Women who come to me for labiaplasty are typically those who take good care of themselves physically. For that reason, they frequently ask me how soon they can return to exercising after their procedure. Let’s examine the subject of your post-labiaplasty exercise program.
There are some mild exercises that you can begin immediately after the surgery. For instance, walking is fine within just a day or two after you return home. Within two weeks, you can return to a mild cardio regimen. And then in about three weeks after the procedure, you can do things such as swimming or riding a bike, providing your scars are completely healed and most of the swelling and bruising has resolved.
These are general guidelines. For specifics, you should consult with the staff at the medical center where you had your surgery done. In general, they will be glad to coach you throughout your recovery. They’ll also make sure you’re physically prepared to begin exercising again.
Personally, I not only think it’s ok to start exercising soon after your surgery, I highly recommend it. Two of the main purposes for having labiaplasty are so you will look younger and feel better. But surgery only goes so far. Exercise is often the missing ingredient that will finish the process of creating a new, younger you. To get the best results, I suggest you train at least three times a week. Training twice will help you maintain your current level of fitness, but you won’t see much visible change. It’s the third time per week where results become visible.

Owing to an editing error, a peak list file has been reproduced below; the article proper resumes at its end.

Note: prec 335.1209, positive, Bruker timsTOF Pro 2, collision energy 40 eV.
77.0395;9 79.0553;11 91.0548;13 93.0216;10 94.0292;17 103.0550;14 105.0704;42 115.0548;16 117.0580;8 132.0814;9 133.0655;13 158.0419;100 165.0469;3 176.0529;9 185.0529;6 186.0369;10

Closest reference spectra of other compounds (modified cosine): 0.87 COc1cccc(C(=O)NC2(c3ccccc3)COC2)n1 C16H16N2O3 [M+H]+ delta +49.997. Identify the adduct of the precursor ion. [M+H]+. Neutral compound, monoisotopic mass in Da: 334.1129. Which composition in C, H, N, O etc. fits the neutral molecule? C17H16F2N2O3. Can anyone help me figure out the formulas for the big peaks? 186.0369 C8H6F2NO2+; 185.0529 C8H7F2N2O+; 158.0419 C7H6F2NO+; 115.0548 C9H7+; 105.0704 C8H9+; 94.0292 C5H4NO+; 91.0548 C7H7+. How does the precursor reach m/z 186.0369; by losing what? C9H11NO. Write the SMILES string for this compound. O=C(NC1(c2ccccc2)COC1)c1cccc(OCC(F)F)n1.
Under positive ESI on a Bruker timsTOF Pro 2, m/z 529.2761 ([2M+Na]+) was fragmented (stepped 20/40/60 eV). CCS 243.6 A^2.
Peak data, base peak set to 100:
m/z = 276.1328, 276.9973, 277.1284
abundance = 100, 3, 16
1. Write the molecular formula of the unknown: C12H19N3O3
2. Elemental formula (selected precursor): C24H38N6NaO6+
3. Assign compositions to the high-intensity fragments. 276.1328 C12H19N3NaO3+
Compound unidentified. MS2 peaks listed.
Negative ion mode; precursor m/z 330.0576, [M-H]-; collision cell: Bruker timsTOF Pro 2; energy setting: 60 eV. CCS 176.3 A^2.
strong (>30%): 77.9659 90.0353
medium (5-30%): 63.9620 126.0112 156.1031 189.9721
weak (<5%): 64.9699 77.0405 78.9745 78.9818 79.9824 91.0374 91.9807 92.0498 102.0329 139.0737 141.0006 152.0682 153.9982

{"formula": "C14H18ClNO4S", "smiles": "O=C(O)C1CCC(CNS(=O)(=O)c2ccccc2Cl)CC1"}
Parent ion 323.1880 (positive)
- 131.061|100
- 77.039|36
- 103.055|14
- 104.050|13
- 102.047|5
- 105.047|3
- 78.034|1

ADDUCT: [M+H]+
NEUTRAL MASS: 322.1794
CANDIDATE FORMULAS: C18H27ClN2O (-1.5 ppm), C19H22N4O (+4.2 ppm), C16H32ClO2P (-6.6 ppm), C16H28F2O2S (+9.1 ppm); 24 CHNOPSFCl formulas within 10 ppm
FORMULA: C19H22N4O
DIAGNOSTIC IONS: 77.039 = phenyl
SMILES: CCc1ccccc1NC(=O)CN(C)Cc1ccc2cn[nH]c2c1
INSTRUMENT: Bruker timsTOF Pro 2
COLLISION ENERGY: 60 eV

It’s important, as your exercise gets more intense, that you wear fitted exercise clothing with some padding in the crotch area. For the first few weeks, you’ll still be susceptible to some irritation and discomfort even if you wear tight gym clothing with padding-so best abstaining for the first two weeks. Spandex is a good garment to wear and it even looks sexy, as no longer you have the hypertrophic labia. However, as far as intense exercise wait until you’re better healed from the surgery!
And finally, for those who consider sexual activity their “workout,” remember to take it easy. The average patient is ready to resume normal sex within six weeks, but this is just a norm. Some people might take longer, and regardless, in the interim period, any sexual activity should be slow and gentle.
Eventually you’ll get back to full activity in both exercise and sex. But in the meantime, remember not to push yourself beyond what feels comfortable.